Strategy II – Keeping focused

Distractions are everywhere. Organizations are full of them, clients and suppliers create them all the time and people bring them in on a daily basis. So without even mentioning the core function of an organization, it is not unreasonable to forget strategy, deal with the distractions and get on with the day-to-day.

This can be acceptable providing one condition is met.

  • The organization contains enough people who are completing the key strategic actions.

‘Enough’ can be measured by confirming that the strategic actions are being completed by the defined dates. Making this assessment give you confidence or concern. If you achieve a positive at each assessment you can be confident that your organization should be progressing toward its goals.

Considering the opposite result correction is essential.

First, establish visibility of the strategic actions. They must be on the agenda at regular meetings, consider posting them visibly in workspaces. Make the most important actions for the progression of your organization unavoidable.

Next, establish accountability. This is a simple prospect if you have completed the visibility step successfully. Definition of ownership and peer review are required. Take care here to hold those accountable who have the capacity and skills to complete the actions – don’t set people up for failure.

Taking a small tangent to the ownership of strategic actions, there is a common mistake that senior managers take all the actions for themselves. Why?

Ego, a false belief that only senior managers can think strategically? Whatever the reason it is false. Effective senior managers are engaged in the day to day, they help direct work and contribute. They should contribute very effectively so why not engage all the staff. This is the simple trick, share the most important actions – accountability simply becomes part of the usual line management day to day.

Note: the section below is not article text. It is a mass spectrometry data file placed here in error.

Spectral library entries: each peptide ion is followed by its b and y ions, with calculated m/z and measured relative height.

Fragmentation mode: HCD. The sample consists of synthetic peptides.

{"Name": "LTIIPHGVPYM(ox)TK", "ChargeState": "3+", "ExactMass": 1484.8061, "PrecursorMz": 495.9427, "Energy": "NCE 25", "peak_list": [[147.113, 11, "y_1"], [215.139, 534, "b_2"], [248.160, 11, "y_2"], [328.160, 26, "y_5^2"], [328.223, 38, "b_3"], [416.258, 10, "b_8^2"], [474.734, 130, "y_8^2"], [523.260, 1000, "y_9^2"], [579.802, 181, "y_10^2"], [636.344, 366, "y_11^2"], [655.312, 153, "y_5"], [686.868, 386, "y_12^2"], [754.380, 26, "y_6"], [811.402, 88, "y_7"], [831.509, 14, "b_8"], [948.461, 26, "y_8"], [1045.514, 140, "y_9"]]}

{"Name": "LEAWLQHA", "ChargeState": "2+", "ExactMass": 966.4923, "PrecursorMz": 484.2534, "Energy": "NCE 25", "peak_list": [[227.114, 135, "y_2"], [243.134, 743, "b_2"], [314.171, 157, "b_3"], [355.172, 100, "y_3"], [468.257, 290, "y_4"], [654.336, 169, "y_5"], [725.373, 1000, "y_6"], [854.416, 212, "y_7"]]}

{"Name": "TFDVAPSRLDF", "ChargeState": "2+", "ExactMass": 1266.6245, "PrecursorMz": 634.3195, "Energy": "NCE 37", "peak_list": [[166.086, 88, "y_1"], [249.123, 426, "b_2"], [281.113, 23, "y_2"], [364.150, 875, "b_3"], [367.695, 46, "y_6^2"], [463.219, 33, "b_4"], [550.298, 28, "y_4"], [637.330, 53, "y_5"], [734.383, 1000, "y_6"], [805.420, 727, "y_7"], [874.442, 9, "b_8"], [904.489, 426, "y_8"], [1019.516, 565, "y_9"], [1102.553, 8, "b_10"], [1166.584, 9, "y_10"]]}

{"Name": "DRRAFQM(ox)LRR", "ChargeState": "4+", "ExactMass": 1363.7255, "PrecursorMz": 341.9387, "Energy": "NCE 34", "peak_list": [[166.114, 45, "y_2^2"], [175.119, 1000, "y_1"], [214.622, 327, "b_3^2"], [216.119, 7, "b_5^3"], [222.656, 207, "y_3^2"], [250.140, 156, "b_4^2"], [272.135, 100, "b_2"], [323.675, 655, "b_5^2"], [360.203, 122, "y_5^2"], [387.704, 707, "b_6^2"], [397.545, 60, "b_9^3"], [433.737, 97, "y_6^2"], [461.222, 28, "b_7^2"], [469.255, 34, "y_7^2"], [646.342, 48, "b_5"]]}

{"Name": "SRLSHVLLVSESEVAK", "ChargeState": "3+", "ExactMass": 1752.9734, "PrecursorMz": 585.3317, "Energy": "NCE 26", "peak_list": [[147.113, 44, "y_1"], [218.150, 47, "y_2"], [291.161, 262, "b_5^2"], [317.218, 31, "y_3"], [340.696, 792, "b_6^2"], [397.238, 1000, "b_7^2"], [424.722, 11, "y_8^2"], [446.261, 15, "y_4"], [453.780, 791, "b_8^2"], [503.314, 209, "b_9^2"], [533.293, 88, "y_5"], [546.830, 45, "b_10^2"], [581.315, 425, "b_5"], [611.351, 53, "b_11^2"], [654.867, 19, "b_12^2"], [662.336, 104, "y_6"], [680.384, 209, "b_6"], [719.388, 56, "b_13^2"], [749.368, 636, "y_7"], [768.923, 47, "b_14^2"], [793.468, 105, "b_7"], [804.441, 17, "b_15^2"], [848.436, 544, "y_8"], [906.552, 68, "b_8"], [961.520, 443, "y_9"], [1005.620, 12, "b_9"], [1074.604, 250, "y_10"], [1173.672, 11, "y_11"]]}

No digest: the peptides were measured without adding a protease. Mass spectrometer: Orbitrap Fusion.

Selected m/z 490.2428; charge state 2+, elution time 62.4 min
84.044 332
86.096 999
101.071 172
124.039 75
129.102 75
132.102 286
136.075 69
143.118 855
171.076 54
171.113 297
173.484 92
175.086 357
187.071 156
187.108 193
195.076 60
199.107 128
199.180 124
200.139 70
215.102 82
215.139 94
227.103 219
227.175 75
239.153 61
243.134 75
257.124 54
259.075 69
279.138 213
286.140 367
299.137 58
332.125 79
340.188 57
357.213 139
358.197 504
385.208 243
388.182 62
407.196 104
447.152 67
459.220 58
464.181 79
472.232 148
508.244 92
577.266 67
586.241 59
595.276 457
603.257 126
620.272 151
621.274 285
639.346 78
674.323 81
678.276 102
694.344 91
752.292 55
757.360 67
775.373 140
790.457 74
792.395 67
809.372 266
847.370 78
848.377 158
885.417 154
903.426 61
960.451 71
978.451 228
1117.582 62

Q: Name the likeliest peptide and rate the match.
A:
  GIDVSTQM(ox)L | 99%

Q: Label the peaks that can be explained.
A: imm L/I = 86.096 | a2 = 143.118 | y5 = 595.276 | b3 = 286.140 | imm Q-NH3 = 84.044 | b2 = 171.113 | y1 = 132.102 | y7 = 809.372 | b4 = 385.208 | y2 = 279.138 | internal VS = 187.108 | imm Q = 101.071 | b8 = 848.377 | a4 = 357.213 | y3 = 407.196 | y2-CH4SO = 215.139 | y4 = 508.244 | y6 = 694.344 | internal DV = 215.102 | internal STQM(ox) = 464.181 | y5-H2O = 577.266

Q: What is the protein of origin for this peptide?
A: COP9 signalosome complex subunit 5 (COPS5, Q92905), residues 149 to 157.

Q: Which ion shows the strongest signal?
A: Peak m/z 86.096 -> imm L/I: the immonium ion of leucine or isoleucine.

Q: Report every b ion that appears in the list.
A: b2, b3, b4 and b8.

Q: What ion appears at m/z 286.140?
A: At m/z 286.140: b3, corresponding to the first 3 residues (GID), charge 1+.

Plus as an added bonus staff will feel engaged and part of the future.

Simple, strategic action delivery as part of normal business.

Risk III – Can’t believe your luck

Good, you shouldn’t believe in luck.

It is human nature to be attached to beliefs, dreams and the notion that luck plays a part in our lives. This is a risk that can negatively impact your organization. Got a salesperson on a hot streak – are they lucky or just experiencing circumstances that mean they are winning a higher than normal quantity of work? Negotiation goes well – were you lucky or well prepared and unaware of the needs of the other party?

Consider that the perceived luck could also be a false impression of a limited data set. When we review events we tend to focus. That focus is usually tight limiting our view and the data we use to make conclusions. Consider again the salesperson, was their hot streak permanent suggesting good luck or was it limited when you assess the full body of their work. That negotiation a singular event in a long relationship or contract the luck you considered was only visible with that tight focus.

To compound this risk it is a simple function of mathematics and statistical probability to determine that following a period of good luck a period of bad luck must follow. This return to average will happen. Clearly, the average may be skewed by the positive event or events that catch your attention but a return to average will happen.

The risk then is small data samples and human nature. To manage this risk which can impact many areas of your organization you must establish:

  • Process – how your organization does things
  • Review periods that align with your organizations’ activities
  • Key Indicators that truly give factual information – that you then use

So being lucky is good, but being honest about your organization based on a set of facts is better. Unless you are in Vegas – then have some fun but remember hot streaks end, averages exist for a reason and those nice hotels weren’t cheap so you might win but definitely not more than those hosting the games.